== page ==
On the relatively privileged home front, the intensity of our family conversations about the world has certainly increased. I continue to be moved by the compassion and moral conviction of young people, as they face a future full of the human and environmental disasters previous generations failed to solve. In our house, I think one way the kids instinctively deal with these feelings is humor—they relentlessly tease Steph and me about odd behaviors they hadn’t fully observed or appreciated until quarantine. Nose hair trimming, wearing sweat pants inside out, drinking pickle juice straight from the jar, etc. And vice-versa. Translation: “You are not alone with this fallible human existence thing and never will be.” That’s something I’ve always appreciated about the humor you’ve shared with me over the years, and with your readers, even when confronting some very challenging issues. It has made me, and many others, feel less alone. For that, I am very grateful.
Speaking of Twain, another aspect of your life I’ve enjoyed hearing about recently is your new pup, Huckleberry. I think what we’ve said about people experiencing a renewed need for connection with wildness is also happening with our domestic animal companions. I’ve noticed a lot more pictures and updates about pets on social media, as I think people have increasingly relied on them for emotional support. Around here, the creature who has risen to surprising dominance that way is our guinea pig—this is the rodent I mentioned earlier. Alden originally named him Wynter, after he got him from Santa for Christmas, but then we watched a fascinating documentary on the species, which is native to the Andean regions of South America. Locals enjoy them as pets and as food, but also use them in healing ceremonies—according to some beliefs, they have the power to absorb the pain and sickness of others. Afterwards, Alden decided that, out of respect, Wynter should have a Spanish name. Thus, the legend of El Doble-Ve (“The W”) began.
Since the pandemic hit, this domestic cavy has elevated himself into an awe-inspiring mix of Therapy Pet and Demigod. Everyone wants to hold him, feed him, love him. Worship him. Especially Steph. She tutors at-risk students at the local community college, and when they went online, she got in the habit of letting him perch on her shoulder during Zoom sessions. On the rare occasion when she forgets, her students ask if he is okay. Where is El Doble-Ve? Steph’s health risks, plus the distance from her elderly parents, understandably leave her a little strung-out with worry sometimes, like so many. When that happens, she asks one of us to bring her El Doble-Ve for “cuddle time.” It drives the dog crazy from jealousy, and the boys and I can sort of relate. But I’ll be damned if that creature doesn’t have some kind of weird power. Sometimes, when I’m sitting there watching the news, replaying the latest horrors in my mind, I’ll look over at him nestled in someone’s lap and he’ll be staring right at me—right through me. As if to say, “Oh yes, my friends, bring to me all your troubles. Let El Doble-Ve take away the sickness.” And you know, for a minute or two, he kind of does.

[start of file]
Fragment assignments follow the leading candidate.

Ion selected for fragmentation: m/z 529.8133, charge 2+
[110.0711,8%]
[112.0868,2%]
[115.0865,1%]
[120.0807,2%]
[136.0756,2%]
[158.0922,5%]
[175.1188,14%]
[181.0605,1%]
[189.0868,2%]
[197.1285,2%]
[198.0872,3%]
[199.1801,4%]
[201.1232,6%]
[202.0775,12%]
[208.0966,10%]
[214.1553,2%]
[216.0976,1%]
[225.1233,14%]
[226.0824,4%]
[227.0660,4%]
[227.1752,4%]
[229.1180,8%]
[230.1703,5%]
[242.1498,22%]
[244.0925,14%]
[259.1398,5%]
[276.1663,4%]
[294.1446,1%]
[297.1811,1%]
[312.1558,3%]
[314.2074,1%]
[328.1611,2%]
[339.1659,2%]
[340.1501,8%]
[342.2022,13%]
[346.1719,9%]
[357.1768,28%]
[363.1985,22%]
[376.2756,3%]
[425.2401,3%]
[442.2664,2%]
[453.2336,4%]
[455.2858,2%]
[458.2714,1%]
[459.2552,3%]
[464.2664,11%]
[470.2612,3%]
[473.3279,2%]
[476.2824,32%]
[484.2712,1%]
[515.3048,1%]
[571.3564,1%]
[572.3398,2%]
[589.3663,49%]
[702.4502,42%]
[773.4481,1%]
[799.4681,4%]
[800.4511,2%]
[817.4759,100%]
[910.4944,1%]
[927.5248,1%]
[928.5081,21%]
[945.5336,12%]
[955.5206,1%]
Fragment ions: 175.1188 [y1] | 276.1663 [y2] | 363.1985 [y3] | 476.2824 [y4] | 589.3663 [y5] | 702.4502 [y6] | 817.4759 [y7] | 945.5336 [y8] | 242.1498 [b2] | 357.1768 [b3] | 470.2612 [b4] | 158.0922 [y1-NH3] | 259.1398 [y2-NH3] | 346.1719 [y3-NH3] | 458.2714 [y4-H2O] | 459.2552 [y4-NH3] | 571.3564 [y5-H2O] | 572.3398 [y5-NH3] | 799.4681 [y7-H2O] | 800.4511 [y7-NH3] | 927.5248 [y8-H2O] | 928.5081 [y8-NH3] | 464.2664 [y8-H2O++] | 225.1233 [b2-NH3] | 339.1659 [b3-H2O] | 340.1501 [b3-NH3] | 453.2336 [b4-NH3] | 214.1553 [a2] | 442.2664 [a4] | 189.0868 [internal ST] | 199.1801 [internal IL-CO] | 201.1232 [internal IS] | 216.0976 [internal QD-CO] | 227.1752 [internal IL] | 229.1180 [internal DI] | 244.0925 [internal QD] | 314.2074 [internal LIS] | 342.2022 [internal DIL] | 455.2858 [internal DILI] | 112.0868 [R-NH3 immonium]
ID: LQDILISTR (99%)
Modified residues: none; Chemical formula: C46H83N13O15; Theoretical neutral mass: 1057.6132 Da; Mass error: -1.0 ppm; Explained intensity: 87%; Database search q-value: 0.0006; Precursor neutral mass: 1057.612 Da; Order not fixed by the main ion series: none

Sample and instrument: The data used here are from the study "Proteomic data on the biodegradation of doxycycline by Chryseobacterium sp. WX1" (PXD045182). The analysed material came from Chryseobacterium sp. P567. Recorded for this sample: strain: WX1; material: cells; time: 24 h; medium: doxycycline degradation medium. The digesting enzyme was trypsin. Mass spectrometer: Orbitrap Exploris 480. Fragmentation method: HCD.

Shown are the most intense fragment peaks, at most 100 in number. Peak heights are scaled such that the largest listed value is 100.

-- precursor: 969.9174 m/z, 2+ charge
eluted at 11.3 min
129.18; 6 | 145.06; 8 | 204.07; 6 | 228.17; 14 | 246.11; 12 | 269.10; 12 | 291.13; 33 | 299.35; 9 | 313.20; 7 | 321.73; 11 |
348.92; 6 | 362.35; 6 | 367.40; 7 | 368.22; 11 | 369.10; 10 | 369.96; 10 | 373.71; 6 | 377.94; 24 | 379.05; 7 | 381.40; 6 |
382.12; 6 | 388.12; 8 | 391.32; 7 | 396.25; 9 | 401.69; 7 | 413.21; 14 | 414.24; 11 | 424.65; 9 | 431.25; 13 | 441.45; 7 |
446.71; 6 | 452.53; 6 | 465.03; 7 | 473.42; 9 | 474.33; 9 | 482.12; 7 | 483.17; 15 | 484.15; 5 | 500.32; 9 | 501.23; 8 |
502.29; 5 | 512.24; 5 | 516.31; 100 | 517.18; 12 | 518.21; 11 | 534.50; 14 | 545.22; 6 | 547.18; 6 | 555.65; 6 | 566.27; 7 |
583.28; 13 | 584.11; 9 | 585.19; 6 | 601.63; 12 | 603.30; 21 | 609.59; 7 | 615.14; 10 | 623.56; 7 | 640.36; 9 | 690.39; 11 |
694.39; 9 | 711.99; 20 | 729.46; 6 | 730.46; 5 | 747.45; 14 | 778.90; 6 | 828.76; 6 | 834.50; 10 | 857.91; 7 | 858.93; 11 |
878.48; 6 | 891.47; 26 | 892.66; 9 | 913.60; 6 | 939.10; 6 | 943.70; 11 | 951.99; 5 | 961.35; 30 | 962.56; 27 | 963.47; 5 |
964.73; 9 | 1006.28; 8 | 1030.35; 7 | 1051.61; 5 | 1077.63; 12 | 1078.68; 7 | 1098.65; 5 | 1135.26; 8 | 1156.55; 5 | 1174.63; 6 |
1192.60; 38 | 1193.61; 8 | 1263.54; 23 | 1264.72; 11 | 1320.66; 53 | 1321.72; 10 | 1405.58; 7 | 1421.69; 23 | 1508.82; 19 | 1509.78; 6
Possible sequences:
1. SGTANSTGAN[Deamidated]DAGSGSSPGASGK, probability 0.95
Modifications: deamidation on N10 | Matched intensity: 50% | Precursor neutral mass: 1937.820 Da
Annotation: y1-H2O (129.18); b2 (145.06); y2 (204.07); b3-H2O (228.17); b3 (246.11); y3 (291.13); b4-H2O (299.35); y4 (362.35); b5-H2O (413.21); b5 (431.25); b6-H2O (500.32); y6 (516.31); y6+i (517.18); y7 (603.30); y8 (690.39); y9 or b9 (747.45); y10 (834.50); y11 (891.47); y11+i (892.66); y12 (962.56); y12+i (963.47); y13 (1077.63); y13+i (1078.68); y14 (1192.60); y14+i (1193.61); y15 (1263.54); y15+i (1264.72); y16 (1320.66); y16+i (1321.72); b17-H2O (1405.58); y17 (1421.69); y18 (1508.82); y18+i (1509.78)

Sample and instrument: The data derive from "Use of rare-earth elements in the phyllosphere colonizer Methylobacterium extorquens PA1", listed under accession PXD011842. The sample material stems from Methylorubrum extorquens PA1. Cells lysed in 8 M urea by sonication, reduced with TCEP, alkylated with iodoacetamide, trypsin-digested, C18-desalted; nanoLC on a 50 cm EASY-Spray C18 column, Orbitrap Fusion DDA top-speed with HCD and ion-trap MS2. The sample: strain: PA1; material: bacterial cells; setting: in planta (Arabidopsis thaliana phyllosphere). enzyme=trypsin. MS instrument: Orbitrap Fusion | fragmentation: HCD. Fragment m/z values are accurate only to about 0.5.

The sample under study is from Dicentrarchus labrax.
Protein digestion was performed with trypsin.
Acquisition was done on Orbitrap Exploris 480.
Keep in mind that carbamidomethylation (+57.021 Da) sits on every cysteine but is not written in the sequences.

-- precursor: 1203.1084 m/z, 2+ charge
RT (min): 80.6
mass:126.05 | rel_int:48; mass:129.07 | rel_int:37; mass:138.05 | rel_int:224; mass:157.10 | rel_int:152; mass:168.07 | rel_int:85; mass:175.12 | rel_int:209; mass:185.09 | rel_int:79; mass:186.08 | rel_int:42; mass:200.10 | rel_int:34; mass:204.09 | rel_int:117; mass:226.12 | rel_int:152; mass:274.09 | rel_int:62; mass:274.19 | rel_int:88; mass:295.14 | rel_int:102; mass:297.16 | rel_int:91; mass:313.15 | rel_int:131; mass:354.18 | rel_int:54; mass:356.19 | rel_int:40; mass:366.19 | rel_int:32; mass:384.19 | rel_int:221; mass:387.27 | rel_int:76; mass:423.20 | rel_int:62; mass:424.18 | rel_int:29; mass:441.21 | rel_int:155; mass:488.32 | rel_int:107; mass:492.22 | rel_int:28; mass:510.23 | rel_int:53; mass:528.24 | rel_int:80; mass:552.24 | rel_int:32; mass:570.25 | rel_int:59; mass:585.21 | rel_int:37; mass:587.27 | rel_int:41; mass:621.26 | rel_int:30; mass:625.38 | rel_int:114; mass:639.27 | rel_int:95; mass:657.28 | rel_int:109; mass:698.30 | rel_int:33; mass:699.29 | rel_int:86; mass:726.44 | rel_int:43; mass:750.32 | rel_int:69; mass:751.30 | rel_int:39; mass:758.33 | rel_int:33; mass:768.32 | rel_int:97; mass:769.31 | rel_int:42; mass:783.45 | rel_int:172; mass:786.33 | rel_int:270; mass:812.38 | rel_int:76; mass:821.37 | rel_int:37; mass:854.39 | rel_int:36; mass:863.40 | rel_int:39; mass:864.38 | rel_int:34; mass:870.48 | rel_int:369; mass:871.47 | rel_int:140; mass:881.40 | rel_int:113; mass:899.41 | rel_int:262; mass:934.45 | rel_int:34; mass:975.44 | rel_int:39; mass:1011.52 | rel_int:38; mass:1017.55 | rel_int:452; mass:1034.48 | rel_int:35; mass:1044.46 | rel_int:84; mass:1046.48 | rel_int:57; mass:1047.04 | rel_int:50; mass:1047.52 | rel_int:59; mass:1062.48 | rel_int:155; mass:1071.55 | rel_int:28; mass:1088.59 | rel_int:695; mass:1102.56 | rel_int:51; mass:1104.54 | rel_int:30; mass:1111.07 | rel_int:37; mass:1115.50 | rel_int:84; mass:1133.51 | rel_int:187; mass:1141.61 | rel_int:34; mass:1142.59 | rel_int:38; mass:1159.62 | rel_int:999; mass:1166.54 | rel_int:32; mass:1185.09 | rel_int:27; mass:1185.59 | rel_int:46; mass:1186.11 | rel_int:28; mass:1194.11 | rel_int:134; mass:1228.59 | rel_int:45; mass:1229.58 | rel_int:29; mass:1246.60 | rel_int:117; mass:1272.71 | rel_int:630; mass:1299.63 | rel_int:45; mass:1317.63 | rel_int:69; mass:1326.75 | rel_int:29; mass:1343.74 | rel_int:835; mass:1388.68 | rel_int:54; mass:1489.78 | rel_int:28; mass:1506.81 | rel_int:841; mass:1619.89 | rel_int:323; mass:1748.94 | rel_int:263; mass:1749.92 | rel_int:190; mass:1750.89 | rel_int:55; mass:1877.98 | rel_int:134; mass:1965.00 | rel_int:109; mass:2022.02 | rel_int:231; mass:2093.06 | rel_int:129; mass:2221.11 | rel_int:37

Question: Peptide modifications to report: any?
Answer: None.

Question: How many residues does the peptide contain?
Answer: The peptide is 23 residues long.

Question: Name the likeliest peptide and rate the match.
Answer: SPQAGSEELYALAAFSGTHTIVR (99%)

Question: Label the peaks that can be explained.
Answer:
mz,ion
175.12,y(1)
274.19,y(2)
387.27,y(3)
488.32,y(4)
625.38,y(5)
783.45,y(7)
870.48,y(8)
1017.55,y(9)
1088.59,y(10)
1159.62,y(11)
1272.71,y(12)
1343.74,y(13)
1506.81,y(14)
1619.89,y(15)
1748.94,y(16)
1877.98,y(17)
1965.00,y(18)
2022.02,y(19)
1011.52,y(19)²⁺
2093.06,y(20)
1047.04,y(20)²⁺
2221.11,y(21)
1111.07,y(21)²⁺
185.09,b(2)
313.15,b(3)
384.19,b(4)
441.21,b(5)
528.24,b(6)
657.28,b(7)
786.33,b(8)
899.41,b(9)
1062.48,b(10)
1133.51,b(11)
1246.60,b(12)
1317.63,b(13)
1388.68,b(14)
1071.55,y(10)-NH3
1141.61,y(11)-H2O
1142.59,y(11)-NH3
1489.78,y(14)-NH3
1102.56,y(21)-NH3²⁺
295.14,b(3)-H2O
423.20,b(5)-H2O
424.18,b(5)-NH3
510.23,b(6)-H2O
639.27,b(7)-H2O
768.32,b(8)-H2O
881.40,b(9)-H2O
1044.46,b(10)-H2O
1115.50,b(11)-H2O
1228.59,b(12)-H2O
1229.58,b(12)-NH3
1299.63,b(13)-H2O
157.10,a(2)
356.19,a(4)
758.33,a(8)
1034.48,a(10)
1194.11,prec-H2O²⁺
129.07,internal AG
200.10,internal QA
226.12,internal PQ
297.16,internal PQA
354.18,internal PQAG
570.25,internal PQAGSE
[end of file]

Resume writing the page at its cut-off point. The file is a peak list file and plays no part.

Not unlike our friendship, Mike. I hope you know how much I value it—I’ve been trying to say that more to my friends and family. So many offerings of gratitude to lay at the feet of El Doble-Ve. I shall do so again tonight, for you and your loved ones. I’ll send a picture of him for display, that he might bless your household. Someday soon, I hope we will be able to lift a few drams together, toast life and the blessed Earth, and break bread. Even if it is homemade sourdough.
Your forever pal,
Thanks for these heartening words. You’re right about Twain, and about so many fine humorists who, out of the barest necessity to survive in this broken world, shaped their sadness into laughter. In Letters from the Earth Twain wrote: “Man is a marvelous curiosity. When he is at his very, very best he is a sort of low-grade nickel-plated angel; at his worst he is unspeakable, unimaginable; and first and last and all the time he is a sarcasm.” I’ve never felt that cynical about our species—not even now—but you can understand what a burden humor would be if, in mourning the loss of beloved family members, you had to sit down every morning and hammer out a spate of punch lines. You’ve put all of this so beautifully in your last missive, and I think of the function of comedy (literary or otherwise) just as you do. Humor is a shelter I cobble together from the fragments I glean from the explosions and collapses of other structures. Such a refuge won’t keep off the rain, but at least it casts a little shade, and I can glimpse the stars through its crooked rafters.